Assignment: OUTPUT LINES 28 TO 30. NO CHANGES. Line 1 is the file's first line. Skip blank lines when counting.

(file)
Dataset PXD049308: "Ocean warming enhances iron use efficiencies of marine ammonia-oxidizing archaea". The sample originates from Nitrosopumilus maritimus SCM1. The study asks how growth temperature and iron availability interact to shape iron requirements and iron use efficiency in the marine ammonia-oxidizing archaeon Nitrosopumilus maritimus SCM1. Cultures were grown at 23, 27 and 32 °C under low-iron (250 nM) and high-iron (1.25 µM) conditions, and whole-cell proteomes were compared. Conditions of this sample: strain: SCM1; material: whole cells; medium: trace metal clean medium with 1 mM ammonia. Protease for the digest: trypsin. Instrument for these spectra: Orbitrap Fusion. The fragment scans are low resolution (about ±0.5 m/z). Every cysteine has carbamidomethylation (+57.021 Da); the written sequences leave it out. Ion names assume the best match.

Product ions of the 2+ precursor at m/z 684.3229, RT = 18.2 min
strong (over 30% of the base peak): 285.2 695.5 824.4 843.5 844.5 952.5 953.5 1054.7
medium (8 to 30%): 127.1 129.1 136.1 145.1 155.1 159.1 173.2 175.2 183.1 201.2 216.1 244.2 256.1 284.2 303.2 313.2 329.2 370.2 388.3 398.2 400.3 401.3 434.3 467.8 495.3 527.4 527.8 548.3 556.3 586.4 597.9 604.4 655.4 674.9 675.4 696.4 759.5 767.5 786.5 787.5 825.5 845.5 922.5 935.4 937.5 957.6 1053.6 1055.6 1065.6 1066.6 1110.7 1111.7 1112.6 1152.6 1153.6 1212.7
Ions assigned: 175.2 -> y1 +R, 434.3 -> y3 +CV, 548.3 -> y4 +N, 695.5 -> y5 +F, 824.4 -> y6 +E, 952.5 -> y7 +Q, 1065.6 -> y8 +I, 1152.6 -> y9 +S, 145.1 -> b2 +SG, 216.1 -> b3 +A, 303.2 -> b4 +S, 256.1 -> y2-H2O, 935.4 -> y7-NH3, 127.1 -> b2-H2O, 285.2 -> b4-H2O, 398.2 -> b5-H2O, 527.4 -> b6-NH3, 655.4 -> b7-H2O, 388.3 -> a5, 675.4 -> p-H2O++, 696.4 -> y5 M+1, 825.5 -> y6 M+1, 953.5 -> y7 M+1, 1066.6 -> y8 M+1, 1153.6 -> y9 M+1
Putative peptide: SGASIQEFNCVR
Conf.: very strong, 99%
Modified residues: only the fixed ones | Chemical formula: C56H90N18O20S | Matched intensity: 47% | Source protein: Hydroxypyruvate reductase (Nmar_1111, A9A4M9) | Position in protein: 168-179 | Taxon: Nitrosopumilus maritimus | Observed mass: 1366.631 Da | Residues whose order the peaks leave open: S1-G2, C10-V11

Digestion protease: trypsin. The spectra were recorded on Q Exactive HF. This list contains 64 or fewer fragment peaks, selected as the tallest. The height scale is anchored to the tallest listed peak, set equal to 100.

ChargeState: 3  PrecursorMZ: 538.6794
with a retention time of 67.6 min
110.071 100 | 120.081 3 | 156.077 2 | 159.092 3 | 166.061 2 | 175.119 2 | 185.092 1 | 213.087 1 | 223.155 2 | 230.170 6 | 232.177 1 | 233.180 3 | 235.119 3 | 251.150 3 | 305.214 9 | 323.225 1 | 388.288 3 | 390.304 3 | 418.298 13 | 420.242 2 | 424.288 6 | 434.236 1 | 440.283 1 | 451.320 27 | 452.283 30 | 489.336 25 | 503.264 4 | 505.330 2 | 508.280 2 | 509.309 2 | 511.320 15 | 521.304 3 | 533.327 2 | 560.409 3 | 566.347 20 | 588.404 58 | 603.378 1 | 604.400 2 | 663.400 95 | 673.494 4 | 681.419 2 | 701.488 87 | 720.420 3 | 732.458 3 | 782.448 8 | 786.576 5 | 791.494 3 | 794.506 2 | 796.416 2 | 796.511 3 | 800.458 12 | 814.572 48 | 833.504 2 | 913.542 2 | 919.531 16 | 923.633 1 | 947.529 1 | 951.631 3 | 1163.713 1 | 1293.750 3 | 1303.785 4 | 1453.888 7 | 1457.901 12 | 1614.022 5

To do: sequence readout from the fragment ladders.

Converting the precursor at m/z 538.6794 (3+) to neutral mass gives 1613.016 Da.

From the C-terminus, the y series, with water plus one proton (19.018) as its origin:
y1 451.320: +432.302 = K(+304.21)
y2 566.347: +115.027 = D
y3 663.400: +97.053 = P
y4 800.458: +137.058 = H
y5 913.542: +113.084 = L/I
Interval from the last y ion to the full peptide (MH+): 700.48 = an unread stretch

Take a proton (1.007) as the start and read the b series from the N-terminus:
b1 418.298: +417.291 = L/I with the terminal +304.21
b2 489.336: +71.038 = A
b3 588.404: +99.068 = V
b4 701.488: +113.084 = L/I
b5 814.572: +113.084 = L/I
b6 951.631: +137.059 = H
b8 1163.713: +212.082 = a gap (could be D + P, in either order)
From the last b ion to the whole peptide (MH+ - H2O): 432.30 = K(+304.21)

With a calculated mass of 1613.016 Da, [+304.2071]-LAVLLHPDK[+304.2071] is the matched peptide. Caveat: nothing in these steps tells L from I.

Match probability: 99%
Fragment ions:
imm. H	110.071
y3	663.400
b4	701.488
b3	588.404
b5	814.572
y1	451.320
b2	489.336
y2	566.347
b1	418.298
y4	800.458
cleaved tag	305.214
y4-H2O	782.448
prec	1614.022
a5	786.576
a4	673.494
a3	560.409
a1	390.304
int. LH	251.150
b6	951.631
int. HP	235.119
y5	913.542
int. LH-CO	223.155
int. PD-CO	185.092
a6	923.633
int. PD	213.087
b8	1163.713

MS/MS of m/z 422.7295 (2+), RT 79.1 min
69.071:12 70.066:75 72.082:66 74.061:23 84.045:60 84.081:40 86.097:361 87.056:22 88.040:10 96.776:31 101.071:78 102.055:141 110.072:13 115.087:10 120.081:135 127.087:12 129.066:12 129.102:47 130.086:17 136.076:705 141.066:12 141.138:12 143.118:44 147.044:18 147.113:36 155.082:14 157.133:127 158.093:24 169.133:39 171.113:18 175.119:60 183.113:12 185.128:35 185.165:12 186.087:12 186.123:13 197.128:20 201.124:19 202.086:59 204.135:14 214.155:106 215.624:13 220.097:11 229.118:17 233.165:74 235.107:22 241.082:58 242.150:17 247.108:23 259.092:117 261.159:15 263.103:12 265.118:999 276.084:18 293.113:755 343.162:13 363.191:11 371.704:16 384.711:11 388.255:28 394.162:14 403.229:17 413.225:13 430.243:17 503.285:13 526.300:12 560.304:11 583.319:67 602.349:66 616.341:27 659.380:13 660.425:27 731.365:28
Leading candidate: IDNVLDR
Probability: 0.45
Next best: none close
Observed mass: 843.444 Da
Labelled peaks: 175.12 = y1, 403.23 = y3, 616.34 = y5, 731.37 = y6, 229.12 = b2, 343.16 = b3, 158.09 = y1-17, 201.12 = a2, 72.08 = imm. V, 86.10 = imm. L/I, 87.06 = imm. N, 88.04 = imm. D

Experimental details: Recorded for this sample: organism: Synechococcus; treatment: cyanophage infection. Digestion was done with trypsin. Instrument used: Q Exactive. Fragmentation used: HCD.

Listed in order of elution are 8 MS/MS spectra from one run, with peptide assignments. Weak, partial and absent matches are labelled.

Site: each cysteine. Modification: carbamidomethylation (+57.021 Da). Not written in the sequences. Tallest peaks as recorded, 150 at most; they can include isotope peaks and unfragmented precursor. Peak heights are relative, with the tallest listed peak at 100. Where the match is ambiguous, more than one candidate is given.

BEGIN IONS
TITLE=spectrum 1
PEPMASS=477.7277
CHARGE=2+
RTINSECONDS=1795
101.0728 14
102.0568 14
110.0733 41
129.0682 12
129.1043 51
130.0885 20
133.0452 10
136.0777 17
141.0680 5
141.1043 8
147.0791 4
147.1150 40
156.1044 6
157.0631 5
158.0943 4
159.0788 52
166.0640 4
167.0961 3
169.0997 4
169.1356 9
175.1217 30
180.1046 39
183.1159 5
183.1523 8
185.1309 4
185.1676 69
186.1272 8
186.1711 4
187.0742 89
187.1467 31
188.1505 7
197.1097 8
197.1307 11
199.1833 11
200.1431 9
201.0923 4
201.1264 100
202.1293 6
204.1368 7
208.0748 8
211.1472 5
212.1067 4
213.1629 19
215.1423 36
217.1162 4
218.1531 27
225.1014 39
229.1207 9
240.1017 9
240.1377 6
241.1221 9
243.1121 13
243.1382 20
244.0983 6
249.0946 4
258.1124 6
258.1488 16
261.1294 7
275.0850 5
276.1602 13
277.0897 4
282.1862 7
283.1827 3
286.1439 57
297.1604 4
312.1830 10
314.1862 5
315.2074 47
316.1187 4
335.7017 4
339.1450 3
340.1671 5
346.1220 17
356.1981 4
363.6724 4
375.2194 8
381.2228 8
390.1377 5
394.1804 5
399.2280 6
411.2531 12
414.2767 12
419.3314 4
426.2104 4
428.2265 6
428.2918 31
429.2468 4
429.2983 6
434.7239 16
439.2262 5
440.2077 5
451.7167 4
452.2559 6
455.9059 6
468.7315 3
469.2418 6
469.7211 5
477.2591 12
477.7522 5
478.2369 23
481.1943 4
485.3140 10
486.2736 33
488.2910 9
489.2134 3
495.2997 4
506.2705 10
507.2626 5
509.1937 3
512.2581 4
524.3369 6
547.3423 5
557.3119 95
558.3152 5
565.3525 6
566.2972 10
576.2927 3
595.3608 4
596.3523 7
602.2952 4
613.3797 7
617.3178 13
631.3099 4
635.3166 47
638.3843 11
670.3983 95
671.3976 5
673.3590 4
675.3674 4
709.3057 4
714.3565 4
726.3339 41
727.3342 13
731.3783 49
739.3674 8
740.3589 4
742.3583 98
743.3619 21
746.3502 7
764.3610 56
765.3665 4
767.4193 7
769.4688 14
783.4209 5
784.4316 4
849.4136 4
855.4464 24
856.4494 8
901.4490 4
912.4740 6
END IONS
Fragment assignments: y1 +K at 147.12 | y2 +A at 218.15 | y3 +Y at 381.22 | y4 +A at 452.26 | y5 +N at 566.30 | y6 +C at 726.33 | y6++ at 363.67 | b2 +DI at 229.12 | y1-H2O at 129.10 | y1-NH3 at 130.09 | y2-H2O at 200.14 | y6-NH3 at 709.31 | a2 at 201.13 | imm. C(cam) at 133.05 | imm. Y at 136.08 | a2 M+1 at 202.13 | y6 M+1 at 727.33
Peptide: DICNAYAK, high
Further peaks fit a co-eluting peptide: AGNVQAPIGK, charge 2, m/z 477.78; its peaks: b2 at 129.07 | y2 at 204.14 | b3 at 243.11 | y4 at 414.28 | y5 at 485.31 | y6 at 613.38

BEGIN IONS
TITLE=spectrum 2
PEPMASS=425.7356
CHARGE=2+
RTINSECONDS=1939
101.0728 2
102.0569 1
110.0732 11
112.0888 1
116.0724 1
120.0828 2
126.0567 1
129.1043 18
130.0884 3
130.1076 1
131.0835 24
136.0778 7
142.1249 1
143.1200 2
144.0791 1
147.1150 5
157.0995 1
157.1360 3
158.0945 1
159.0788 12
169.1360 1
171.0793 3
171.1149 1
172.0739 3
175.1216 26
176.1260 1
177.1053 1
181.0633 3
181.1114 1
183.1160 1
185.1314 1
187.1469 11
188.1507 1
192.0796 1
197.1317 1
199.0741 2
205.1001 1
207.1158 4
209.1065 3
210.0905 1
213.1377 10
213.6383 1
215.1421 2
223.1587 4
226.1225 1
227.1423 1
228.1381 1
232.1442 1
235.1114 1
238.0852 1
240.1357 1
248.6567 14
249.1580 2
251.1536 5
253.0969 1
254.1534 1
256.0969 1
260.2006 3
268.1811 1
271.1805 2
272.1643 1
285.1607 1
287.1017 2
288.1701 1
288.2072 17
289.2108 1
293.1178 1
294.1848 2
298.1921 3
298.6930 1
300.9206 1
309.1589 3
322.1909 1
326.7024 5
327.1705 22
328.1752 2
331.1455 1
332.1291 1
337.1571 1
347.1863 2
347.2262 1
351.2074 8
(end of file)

b6 951.631: +137.059 = H
b8 1163.713: +212.082 = a gap (could be D + P, in either order)
From the last b ion to the whole peptide (MH+ - H2O): 432.30 = K(+304.21)